baby talk

(redirected from child-directed speech)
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Related to child-directed speech: motherese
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Synonyms for baby talk

an adult's imitation of the speech of a young child

the developing speech of a young child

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References in periodicals archive ?
In which way is child-directed speech useful for the purpose ofword segmentation?
Thus, the structural properties typical of child-directed speech appear to be a crucial element that might help infants to locate word boundaries.
Hypotheses about the possible contributions of child-directed speech to language development have been strongly criticised and undermined by linguistic nativists.
However, the study of child-directed speech has recently proved to be quite fruitful for the understanding of language development, given that the natural form of child-directed speech is modified in ways that logically facilitate infants' attempts to build initial representations for language.
Child-directed speech has also been shown to facilitate language-related tasks such as word segmentation.
In order to obtain a representative picture of the lexical statistics of English child-directed speech, frequencies of past tense forms for the eleven mothers of the MLU controls were pooled to form a mother group.
Although high-frequency verbs in child-directed speech tend to be irregular, a number of regular verbs are also used with considerable frequency by mothers when speaking to their young children; exposure is such that difficulties in the perception of the unstressed -ed suffix can be overridden.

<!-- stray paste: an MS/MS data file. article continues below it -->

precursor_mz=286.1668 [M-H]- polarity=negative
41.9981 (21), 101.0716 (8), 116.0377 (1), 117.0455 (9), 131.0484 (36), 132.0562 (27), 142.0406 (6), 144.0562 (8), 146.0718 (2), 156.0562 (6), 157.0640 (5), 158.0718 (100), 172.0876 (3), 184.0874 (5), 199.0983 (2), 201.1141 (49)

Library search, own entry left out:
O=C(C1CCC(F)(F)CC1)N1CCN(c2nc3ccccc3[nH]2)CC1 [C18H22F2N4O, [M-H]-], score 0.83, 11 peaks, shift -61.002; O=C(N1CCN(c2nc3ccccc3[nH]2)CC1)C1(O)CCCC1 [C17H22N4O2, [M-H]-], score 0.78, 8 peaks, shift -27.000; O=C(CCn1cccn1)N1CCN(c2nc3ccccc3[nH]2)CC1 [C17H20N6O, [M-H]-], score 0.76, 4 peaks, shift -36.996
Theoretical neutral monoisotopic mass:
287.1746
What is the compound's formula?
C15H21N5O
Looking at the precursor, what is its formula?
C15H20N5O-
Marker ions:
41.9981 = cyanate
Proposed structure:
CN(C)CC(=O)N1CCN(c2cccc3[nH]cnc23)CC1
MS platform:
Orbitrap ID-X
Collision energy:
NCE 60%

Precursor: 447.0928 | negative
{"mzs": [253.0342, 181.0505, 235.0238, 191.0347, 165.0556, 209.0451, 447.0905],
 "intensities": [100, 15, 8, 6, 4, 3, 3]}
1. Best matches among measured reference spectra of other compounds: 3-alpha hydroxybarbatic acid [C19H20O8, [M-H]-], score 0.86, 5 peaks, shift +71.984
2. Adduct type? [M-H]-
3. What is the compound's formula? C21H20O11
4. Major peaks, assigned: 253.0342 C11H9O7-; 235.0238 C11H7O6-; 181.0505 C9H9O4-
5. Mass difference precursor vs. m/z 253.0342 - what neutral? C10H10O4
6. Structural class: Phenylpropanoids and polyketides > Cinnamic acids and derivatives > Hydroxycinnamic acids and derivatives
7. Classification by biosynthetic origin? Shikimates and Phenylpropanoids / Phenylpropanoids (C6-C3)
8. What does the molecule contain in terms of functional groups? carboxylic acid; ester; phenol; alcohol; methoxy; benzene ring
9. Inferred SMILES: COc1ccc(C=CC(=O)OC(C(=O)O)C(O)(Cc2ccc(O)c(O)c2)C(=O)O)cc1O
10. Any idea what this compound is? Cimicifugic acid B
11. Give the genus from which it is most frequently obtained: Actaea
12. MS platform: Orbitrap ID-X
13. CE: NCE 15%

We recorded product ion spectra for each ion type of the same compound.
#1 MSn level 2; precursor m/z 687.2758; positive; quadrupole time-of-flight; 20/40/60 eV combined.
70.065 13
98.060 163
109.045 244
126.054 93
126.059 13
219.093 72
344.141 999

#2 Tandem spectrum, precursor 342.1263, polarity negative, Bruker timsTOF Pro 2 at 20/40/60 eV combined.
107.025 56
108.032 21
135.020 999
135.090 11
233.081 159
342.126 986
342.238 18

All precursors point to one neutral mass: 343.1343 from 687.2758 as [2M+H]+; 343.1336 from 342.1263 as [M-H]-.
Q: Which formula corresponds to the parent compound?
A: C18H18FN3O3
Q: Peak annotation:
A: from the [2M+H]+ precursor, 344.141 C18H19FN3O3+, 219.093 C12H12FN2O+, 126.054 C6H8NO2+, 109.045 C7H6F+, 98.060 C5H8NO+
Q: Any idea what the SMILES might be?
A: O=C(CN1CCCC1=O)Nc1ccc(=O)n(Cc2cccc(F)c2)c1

In section 3 we review results of a previous study that found object ellipsis in the spontaneous use of these constructions by both young children and adults in child-directed speech.
If double-object applicative constructions are frequent in everyday discourse, or at least in child-directed speech, we would expect such constructions to be learned easily and early.
The syntactic frames (number and percent) of objects in ditransitive applicative constructions in the spontaneous speech of two children (sampled at 2;1 years, 2;6 years, and 3/3;2 years) and in adult child-directed speech (Ben- V TH = preverbal pronominal benefactive and postverbal lexical theme NP, etc.
One might wonder if the animacy characteristics of ditransitive applicatives used in child-directed speech could contain clues to the syntactic constraints on double-object constructions.
This corresponds to the animacy attributes of child-directed speech, where all but one of the ditransitive applicative benefactives in the input corpus analysis were found to be animate, and all themes inanimate.